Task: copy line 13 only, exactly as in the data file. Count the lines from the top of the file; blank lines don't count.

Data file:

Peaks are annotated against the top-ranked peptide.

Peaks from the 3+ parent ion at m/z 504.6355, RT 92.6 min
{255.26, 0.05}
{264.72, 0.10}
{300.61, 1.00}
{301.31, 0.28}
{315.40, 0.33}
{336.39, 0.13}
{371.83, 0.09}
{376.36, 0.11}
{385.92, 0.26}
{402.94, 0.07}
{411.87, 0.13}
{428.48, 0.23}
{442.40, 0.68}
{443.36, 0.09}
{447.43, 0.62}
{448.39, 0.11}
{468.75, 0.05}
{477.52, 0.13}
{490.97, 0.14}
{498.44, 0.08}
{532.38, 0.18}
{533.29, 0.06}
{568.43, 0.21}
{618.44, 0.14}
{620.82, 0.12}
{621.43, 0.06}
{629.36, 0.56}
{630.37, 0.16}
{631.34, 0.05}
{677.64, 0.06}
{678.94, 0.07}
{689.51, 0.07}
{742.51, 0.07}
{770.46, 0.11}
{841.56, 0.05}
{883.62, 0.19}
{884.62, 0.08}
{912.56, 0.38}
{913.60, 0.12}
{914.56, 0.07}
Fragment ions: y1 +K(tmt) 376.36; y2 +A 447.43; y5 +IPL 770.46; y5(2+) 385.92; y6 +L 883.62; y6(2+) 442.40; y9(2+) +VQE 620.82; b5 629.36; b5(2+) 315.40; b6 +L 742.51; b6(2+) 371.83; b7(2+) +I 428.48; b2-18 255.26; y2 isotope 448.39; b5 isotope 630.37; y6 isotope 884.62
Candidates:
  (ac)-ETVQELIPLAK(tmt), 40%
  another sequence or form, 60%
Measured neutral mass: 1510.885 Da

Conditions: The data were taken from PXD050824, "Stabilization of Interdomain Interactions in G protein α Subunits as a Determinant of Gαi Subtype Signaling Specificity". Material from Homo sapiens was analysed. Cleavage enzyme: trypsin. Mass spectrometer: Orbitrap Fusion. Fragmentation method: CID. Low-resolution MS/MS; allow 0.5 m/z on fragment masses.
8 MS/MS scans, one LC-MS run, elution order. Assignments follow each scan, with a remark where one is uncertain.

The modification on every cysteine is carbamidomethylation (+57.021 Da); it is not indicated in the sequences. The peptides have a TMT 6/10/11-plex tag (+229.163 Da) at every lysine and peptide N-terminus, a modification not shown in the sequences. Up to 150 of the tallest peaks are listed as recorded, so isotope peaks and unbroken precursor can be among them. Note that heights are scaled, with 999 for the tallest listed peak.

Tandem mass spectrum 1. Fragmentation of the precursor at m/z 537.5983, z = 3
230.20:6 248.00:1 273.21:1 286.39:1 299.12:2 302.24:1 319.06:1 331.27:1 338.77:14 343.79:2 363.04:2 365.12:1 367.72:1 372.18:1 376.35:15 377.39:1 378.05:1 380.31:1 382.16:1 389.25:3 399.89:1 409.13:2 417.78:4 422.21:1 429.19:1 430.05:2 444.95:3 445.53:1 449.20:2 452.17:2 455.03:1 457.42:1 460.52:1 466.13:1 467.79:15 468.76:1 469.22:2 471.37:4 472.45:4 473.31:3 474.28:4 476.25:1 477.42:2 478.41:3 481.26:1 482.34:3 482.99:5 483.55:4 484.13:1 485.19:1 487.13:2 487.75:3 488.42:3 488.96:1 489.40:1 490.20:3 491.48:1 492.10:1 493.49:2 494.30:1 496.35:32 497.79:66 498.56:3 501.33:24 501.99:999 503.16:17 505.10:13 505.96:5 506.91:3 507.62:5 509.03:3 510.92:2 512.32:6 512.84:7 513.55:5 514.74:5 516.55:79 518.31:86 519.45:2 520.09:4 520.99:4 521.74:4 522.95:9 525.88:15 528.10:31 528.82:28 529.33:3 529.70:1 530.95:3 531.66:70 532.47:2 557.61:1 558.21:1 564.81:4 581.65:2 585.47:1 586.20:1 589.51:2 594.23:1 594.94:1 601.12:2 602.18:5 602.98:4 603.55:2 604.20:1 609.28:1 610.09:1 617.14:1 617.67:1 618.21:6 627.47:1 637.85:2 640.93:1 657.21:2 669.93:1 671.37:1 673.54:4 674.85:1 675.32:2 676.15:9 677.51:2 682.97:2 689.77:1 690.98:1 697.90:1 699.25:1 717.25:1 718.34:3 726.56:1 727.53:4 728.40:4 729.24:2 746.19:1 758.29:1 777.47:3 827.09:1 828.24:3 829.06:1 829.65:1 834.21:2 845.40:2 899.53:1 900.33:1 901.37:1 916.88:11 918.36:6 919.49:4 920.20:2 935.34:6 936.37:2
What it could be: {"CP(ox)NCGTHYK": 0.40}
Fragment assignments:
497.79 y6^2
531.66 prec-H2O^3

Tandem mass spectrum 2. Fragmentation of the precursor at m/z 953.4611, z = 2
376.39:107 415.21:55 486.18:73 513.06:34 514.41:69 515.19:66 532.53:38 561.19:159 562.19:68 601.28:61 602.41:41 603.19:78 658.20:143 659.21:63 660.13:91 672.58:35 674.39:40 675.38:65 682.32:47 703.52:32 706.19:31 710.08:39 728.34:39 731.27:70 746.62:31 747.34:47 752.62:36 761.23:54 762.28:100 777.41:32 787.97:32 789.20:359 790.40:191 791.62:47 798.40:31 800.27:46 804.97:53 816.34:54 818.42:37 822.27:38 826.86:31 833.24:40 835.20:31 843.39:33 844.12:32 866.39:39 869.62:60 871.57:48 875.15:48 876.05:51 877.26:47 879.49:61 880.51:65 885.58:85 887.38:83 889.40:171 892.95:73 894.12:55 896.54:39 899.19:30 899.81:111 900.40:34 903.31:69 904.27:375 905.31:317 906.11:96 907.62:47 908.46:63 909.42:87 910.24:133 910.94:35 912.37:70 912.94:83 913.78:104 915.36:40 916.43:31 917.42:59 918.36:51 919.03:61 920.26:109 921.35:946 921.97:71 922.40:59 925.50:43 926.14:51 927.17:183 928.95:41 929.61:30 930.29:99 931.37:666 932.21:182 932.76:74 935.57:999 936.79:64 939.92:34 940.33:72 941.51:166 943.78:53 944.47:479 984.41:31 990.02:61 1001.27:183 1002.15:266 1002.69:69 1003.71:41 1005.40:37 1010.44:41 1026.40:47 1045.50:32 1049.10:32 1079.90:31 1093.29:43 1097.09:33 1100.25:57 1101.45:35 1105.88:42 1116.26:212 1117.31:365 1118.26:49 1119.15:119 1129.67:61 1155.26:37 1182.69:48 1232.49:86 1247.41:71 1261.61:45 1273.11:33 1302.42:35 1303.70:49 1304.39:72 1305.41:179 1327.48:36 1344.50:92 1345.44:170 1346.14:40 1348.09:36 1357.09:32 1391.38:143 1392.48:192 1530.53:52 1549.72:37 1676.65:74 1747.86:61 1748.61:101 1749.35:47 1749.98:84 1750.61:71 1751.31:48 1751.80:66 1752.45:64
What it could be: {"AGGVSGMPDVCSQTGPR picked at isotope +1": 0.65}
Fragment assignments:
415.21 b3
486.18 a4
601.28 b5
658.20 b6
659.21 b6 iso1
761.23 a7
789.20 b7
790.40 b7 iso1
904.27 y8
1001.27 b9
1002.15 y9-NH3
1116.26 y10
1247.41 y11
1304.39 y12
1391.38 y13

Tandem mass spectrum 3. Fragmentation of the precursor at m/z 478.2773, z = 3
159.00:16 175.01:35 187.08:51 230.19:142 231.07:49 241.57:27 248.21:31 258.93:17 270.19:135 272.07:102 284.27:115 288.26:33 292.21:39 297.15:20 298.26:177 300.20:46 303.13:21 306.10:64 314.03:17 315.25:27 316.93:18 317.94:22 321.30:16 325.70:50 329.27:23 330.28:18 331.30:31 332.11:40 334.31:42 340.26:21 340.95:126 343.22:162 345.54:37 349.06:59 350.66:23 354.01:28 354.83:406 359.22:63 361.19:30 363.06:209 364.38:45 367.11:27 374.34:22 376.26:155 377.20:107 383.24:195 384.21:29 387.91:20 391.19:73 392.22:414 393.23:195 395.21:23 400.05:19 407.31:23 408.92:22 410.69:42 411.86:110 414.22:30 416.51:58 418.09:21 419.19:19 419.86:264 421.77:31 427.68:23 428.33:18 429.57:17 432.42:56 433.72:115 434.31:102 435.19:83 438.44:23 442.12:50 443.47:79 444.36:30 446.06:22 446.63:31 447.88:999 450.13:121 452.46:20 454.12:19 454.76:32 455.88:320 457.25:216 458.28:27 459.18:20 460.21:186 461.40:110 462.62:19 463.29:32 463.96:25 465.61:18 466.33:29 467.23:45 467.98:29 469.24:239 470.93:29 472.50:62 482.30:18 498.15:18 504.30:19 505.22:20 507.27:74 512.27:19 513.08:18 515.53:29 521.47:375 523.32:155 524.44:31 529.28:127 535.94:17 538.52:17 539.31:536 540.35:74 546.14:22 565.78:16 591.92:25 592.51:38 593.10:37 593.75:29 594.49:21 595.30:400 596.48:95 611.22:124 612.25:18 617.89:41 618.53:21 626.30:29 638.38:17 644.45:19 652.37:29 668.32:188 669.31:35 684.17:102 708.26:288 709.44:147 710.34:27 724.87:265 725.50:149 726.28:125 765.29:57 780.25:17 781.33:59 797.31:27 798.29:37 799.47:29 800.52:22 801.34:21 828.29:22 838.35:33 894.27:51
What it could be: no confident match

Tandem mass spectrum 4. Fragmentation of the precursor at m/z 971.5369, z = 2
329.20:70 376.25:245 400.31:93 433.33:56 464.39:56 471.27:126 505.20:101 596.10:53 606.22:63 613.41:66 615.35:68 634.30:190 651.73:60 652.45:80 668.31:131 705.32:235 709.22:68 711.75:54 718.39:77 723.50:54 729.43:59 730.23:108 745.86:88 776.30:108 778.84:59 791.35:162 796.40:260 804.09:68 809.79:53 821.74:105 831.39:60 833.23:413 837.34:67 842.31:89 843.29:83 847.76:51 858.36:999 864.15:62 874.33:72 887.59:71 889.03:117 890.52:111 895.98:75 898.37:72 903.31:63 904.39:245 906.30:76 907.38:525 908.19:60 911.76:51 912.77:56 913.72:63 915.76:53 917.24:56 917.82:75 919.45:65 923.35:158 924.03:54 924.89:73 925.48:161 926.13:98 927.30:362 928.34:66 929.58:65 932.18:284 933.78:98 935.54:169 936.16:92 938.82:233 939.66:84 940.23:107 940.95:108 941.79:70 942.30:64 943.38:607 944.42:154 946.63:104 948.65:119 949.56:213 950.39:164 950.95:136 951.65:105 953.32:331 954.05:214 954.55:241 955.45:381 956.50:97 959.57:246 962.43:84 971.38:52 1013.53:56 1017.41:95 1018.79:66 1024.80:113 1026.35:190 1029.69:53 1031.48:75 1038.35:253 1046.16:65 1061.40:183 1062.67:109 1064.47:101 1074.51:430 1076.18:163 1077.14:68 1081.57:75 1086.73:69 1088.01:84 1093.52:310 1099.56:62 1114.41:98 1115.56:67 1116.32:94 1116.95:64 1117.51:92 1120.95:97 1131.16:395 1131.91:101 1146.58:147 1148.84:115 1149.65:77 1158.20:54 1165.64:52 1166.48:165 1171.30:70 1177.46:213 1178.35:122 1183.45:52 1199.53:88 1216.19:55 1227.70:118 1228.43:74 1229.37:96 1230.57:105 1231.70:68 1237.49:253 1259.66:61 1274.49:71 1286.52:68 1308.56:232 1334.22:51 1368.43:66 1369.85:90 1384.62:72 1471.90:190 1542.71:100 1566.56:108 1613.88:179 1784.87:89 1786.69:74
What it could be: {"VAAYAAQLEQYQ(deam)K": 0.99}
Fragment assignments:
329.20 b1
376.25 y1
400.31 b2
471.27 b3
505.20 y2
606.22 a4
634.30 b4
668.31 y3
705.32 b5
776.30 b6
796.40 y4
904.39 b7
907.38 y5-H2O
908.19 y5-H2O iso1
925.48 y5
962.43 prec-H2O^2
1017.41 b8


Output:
{411.87, 0.13}